The Hero and The Witch

“Is this truly alright…?” the young witch asked, holding onto the hero’s hands as he pulled her to her feet.  She was scraggly, malnourished, weak.  The hero lifted her into his arms, holding her with all the ease one would carry a pillow.  “It is a Hero’s job to slay witches!” she said, specifically referring to the hag who held her in this prison tower. Not that there was any more hag to keep her under lock and key, for in her place lay a corpse, cut down instantly with a single flash of steel.

“If it is a Hero’s job to slay even a single pure heart then I will never be a Hero,” he replied.  Her heart trembled in her chest.  “I will then do the job of all good men,” he said as he carried her from the tower, giving strength to the woman so ill-taken care of that she couldn’t even walk.

“And what is the job of all good men, Savior who refuses to be a hero?” her weak voice asked.

“To shatter the night and bring light to the pure such as yourself,” he replied, reaching a door he could not open with her in his arms.  So he shattered it with his foot.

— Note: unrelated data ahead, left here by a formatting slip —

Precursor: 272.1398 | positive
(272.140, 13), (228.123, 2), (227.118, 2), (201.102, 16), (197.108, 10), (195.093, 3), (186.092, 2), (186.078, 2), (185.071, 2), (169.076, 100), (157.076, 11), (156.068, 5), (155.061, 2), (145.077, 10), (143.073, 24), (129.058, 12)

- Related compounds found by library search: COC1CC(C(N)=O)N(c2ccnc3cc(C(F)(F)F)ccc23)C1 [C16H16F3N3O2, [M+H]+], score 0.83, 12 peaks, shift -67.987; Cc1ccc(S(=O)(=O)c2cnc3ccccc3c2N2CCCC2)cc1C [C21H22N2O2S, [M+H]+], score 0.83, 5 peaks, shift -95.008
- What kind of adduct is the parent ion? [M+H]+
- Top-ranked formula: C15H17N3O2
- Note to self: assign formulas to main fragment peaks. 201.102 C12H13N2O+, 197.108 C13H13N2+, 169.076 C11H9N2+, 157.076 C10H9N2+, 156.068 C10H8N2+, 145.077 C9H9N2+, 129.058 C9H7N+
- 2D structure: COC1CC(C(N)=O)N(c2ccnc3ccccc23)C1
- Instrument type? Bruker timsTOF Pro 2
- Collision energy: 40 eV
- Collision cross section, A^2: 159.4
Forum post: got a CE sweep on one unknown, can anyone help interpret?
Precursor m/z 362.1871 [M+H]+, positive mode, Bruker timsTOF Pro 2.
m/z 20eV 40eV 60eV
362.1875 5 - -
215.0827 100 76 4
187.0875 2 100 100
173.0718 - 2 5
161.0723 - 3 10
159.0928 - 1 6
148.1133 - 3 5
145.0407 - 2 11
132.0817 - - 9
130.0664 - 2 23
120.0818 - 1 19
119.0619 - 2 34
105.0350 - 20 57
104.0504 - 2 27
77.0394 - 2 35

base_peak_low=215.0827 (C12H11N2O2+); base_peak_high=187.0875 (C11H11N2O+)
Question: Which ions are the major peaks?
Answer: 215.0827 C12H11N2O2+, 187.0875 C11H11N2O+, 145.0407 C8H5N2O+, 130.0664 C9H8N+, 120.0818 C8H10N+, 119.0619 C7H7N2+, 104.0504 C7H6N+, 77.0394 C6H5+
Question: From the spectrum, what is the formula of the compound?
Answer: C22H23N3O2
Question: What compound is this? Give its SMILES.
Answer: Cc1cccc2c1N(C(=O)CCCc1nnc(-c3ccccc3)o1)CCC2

“…I am not a maiden,” she said with some self-loathing and despair.

“Your womanhood is not your purity.  Your heart is.”

 

 

The Hero found a home for the Witch and found her a job as an alchemist’s apprentice, and she began a new life.  She wanted to thank him for everything he had done, but the very next day after speaking with the alchemist on her behalf, he had vanished into the night, without a trace.

In her new life she could not practice her magic openly, but even then her communion with the spirits gave her small benefits, so she could thrive in her new career.

Sylph’s gentle and chaotic breeze carried the knowledge of a thousand compounds from faraway winds onto her ears. Undine’s agile and powerful current channeled the nimble grace to mix any dangerous recipe into her fingers. Salamander’s vibrant and hot incandescence ignited the light of inspiration to burn away any block unto her eyes. Gnome’s steady and anchored ground held the peace of a stable and calm life tight to her heart.

She would not see the Hero again in the flesh or in appearance for years. Some nights she dreamed of the tower which held her. Those nightmares plagued her and called tears to her eyes, sending her shaking with fear.  Those nightmares held her under lock and key in the tower every night, and even though in the daytime she was free, she could never find freedom in the night, sentenced to eternally be tortured by cruel witches.